5. I like the exterior tongue on it – called Slime tongue which is supposed to provide dampening.
  6. It’s a low volume boot. It has much less volume especially in the heel area of the boot compared to the TM-3.
  7. It’s a fairly lightweight boot. It felt about half the weight as my TM-3’s.

Cons:

  1. It’s not as heavy duty as my TM-3’s.
  2. They are part BOA. Which is fine for some but they give me anxiety that they will break. They have not broke yet although I met a guy on ebay who said the dials on his broke.
  3. Liners are kinda wimpy. They will pack out in 30 days and you’ll gain half to a full size. Probably pretty typical of snowboard boot liners (except TM-3‘s) although they have the wrap instead of traditional tongue which I liked at first although they did cause some light bruising on my shins.
  4. Not very warm. I had a coworker with Ride Insano boots who was always going in to warm up his toes during the season.
  5. They are not very waterproof. I’ve had 2 pairs of these and both in wet snow and rain would get wet and I would have to take the liners out (daily in spring) to dry. I think there was a leak in the seam of the sole.

I tried on a lot of boots before buying these online. And I actually never tried the Fuse on in a shop before ordering online. But I tried the K2 Maysis, other K2 boots, the Ride Lasso, Ride Lasso Pro, Ride Deadbolt, some Northwave boots, Deeluxe boots, Team ID and others, Burton Tourist, Salomon Echo, Salomon Launch, Salomon Dialogue, Rome boots (no articulating cuff) and more.

None of them really stood out however I tended to think the ski company boots (surprisingly) like Ride, K2 and Salomon fit better.

I read about the Fuse and heard good reviews on them and I remember a rep for Mervin boards saying to try on a lot of boots and find a company that has a mold that fits your foot better.

So it seemed like all the ski companies were fitting better and I can tell you to at least size down a half size for these boots and maybe all of Ride boots and for K2 boots too as they are made by the same company. In my experience all the K2 and Ride boots ran about a half size large.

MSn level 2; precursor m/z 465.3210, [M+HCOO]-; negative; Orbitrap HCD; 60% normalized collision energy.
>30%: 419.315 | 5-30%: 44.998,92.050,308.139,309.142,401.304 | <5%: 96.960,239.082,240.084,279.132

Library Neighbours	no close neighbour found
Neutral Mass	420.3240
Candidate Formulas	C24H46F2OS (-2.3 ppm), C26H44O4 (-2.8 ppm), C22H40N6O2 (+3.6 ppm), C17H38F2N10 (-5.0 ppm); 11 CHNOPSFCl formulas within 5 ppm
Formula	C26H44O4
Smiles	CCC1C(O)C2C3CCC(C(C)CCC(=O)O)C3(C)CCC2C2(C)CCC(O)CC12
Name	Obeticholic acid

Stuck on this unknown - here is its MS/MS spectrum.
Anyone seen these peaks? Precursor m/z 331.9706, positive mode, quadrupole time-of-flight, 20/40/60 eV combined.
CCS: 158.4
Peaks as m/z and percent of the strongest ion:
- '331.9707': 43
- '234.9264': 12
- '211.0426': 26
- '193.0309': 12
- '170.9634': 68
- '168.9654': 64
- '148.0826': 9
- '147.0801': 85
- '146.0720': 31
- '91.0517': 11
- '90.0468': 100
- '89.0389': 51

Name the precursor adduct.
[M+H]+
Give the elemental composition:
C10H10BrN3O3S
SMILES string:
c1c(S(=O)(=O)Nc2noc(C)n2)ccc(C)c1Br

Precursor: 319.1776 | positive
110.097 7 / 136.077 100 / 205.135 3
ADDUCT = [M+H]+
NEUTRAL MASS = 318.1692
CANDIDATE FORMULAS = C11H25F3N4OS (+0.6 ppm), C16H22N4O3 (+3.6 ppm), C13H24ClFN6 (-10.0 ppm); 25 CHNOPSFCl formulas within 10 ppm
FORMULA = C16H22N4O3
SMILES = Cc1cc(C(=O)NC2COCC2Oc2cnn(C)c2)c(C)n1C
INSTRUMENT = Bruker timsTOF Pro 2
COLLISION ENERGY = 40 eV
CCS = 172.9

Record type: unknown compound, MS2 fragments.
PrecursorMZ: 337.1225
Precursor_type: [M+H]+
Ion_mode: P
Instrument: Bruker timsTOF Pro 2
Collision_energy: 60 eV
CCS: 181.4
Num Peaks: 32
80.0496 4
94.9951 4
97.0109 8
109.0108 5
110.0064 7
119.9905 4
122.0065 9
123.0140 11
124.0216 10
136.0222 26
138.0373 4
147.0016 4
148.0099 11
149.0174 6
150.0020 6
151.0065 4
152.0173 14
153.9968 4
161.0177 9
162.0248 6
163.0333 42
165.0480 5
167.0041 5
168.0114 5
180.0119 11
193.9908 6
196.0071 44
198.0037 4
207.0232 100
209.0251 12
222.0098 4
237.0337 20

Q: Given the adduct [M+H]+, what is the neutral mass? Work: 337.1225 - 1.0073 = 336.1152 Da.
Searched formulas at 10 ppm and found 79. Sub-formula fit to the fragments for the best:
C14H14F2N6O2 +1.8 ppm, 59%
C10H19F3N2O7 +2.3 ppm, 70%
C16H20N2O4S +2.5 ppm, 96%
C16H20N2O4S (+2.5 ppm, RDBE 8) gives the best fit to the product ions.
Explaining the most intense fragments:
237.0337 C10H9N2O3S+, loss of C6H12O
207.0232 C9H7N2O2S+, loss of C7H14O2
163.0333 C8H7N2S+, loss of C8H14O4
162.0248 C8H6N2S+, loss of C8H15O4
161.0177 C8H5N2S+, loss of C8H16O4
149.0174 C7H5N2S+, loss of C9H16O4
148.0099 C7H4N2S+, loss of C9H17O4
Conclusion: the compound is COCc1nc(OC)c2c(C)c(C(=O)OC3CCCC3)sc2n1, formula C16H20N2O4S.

I spent about 10 hours in the Ride Fuse boots and will probably sell them as they loosened up and I even wonder what a size 7.5 would feel like after the pack out or if I could even get into them. I mean in Thirtytwo boots my toes were crammed in the front and hurting but there was empty space around the rest of the foot that was hard to keep tight.

Measure with the Brannock device if you haven’t.

That’s a good starting point. I got one foot that is a 27mm (size 9) and another a 26.5 (size 8.5) and was told my volume is a 7.5 (skinny lower ankle heal area) so it’s complex fitting a boot.

I mean my toe space was good with the Fuse but they were loosening up and getting more spacious and my foot was moving around as mentioned before.

Update 2024 on the Ride Fuse

So I was trying to sell these on Ebay and then the start of this season I wore my old TM-3’s one day and got a black toe so I thought I am not doing that again and I took the Ride Fuse’s back out of the box and decided I needed to wear them.

So initially these were uncomfortable. I put some heel wedges in them to take up some space and another intuition insole under my left foot to take up some more space.

So these are stiff and I didn’t heat mold them and the liner right at the top at my shins hurt for 10-14 days. They got kinda red and bruised.

I also went from not riding to wearing these 8 hours a day almost every day working in the park and riding.

The liner I am not sure I like. At first I thought it looked cool but learned later that it distorts a bit when you flex. It kind of needs an articulating cuff like the shell has so it doesn’t do that. But you can only see this if you take the liner out of the boot and then do some bends.

And my ankles are skinny so it might not distort like it did for me. I got some pressure points in there that were caused by that.

So heat mold them if you can probably. Now they are a little better. My damn left foot is a pain to fit. It’s got less volume and width than my right foot but is a little longer.

I think in the last week or so they have improved some. But for a while there back I was trying on other boots.

They were really stiff at first and I couldn’t ride well, but they broke in. The bigger you are probably the faster they will break in. I am just over 150lbs.

So support is good, traction seems ok. As far as comfort goes not very, but improving ask me later how it went.

Overall I met other people that were pretty happy with this boot and on their 2nd or 3rd pair. So if it works for you it works. Definitely size down a half-size or go to a shop to try some on or buy multiple pairs online.

It’s a lightweight and low volume boot which is a plus. They are pretty stiff feeling which can take some getting used to. They are not a high-end boot but maybe med-high range and still pretty stiff. Like most boots do they will packout and loosen up with time.

Learn more about the Ride Fuse snowboard boot on Evo.com.